No matter which cost you pick, however, this was an expensive system. It is a very large aircraft with many sophisticated sensors on it.
What were these other attacks? Apparently, Iranians also shot at another drone last week, an MQ-9 Reaper (replacement for the legendary MQ-1 Predator), but missed. That it missed is likely because Reapers are much smaller than the MQ-4C and thus harder to hit. They are also much less expensive, costing about $30 million. The Reaper drone, like the MQ-4C that was shot down, was likely looking for perpetrators of the tanker attacks and was probably the source of the video about Iranians removing mines from the attacked tankers.
Also last week a group of Iranian back Yemeni rebels attacked a Saudi airport with cruise missiles, one of a series of such attacks. The bottom line is that these drone and tanker attacks are not isolated incidents but part of the campaign by Iran to put pressure on its major enemies, the United States and Saudi Arabia, and, indirectly, on the Europeans, Japanese and others to get relief from U.S. sanctions.
What’s going to happen next? The Iranians are signaling that they will not accept the U.S. imposed sanctions passively. They are striking back as they always have: asymmetrically and in the “gray zone.” Asymmetrically means they are not meeting U.S. strength head-on and the gray zone means they are maneuvering in the space between war and peace. Likely, the Iranians will continue to initiate “incidents.” By maintaining some deniability and not injuring human beings, the Iranians have been very clever in keeping these incidents below the level where the United States would respond with force.
At some point, the Iranians may cross these lines either by injuring an American or by being caught red-handed in conducting an attack. Then, the United States would almost certainly respond with force. This happened in the 1980s when the United States caught the Iranians laying sea mines in the Persian Gulf and retaliated by sinking half of the Iranian Navy.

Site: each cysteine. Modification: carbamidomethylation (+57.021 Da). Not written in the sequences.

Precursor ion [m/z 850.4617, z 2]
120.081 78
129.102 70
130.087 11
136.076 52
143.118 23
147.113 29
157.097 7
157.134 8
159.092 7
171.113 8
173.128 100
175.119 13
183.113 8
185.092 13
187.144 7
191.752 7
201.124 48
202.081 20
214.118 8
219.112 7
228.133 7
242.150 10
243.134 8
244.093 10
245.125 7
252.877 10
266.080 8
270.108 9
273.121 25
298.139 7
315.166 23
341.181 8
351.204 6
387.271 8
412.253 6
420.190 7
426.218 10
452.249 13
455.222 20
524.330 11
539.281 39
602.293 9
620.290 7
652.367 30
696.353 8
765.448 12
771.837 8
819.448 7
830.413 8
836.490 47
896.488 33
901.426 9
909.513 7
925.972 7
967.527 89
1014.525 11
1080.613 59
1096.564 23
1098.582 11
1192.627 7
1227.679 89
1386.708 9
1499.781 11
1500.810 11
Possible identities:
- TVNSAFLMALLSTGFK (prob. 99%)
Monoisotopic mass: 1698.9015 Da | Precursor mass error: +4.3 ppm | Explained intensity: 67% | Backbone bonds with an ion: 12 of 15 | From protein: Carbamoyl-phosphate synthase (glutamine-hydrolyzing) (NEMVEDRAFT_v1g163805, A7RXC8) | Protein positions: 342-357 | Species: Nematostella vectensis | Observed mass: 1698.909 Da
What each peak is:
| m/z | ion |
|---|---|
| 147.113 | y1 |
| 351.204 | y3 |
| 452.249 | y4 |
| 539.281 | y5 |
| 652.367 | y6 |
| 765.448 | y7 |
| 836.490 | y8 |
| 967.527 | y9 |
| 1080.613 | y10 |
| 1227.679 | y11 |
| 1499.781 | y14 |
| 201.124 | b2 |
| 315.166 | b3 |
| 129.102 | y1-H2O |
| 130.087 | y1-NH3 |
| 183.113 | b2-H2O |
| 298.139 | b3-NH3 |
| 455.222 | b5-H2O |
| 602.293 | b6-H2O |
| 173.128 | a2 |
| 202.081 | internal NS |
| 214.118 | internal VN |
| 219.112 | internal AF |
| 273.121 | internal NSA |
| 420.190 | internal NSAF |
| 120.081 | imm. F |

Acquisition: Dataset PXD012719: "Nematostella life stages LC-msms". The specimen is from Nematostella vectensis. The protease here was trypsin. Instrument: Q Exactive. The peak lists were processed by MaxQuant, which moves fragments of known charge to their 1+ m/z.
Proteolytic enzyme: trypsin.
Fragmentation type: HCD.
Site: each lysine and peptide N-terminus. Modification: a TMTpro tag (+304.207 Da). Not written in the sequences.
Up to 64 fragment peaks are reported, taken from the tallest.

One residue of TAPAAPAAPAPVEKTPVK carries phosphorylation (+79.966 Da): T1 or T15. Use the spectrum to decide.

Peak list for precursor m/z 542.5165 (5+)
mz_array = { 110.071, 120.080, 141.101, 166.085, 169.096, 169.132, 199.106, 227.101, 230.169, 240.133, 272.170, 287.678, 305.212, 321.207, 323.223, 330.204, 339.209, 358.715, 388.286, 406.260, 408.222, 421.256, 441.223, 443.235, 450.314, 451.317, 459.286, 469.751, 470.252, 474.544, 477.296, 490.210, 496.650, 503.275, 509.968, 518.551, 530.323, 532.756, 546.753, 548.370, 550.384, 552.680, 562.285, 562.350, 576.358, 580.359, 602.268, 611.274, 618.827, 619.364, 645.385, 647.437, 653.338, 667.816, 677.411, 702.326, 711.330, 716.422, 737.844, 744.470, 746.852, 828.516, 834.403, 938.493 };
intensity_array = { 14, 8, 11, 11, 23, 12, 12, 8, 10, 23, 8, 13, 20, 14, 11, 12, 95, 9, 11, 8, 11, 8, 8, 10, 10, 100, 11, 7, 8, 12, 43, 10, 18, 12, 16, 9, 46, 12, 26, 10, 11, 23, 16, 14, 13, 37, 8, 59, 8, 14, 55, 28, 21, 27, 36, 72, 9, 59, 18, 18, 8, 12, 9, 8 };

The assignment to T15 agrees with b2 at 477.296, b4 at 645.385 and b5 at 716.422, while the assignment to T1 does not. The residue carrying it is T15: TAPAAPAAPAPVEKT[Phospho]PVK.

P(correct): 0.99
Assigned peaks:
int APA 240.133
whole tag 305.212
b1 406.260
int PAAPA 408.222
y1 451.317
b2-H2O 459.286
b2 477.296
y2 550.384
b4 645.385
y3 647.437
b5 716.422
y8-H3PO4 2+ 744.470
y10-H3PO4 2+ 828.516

The U.S. has the capability in theater now to conduct a retaliatory strike, likely against the air defense battery that shot down the drone. According to the New York Times, an attack on Iranian radar and missile batteries was prepared for Thursday, but the operation was cancelled. Strikes could also be directed against Iranian naval capabilities that might have carried out the tanker attacks. The U.S. does not have enough assets in theater to conduct an extended air-naval campaign, even with the additional thousand troops being sent. It certainly does not have the capability to conduct any ground campaign against Iran.
More likely, however, is something non-kinetic. The president is reluctant to get into a shooting war, having campaigned against such involvements. Instead, the United States might take some covert action like the cyber-attack that was allegedly recently conducted against Russia. It might start escorting ships and aircraft through the Straits of Hormuz. The NATO allies and Japan might be willing to support such an action.
Unfortunately, the situation is not stable. Most likely, there will be additional incidents within a week with each carrying the risk of escalation. Last August, I wrote a piece looking at indicators of a possible conflict (Is The US Going To War With Iran? Five Indicators To Watch For). Three have occurred (“increased naval activity,” “Iranian complaints about reconnaissance flights,” and “increased security at regional U.S. bases”).
Now back to MAR-A-LAG-O. All along the watchtower. It’s not the Hawaiian but it will do.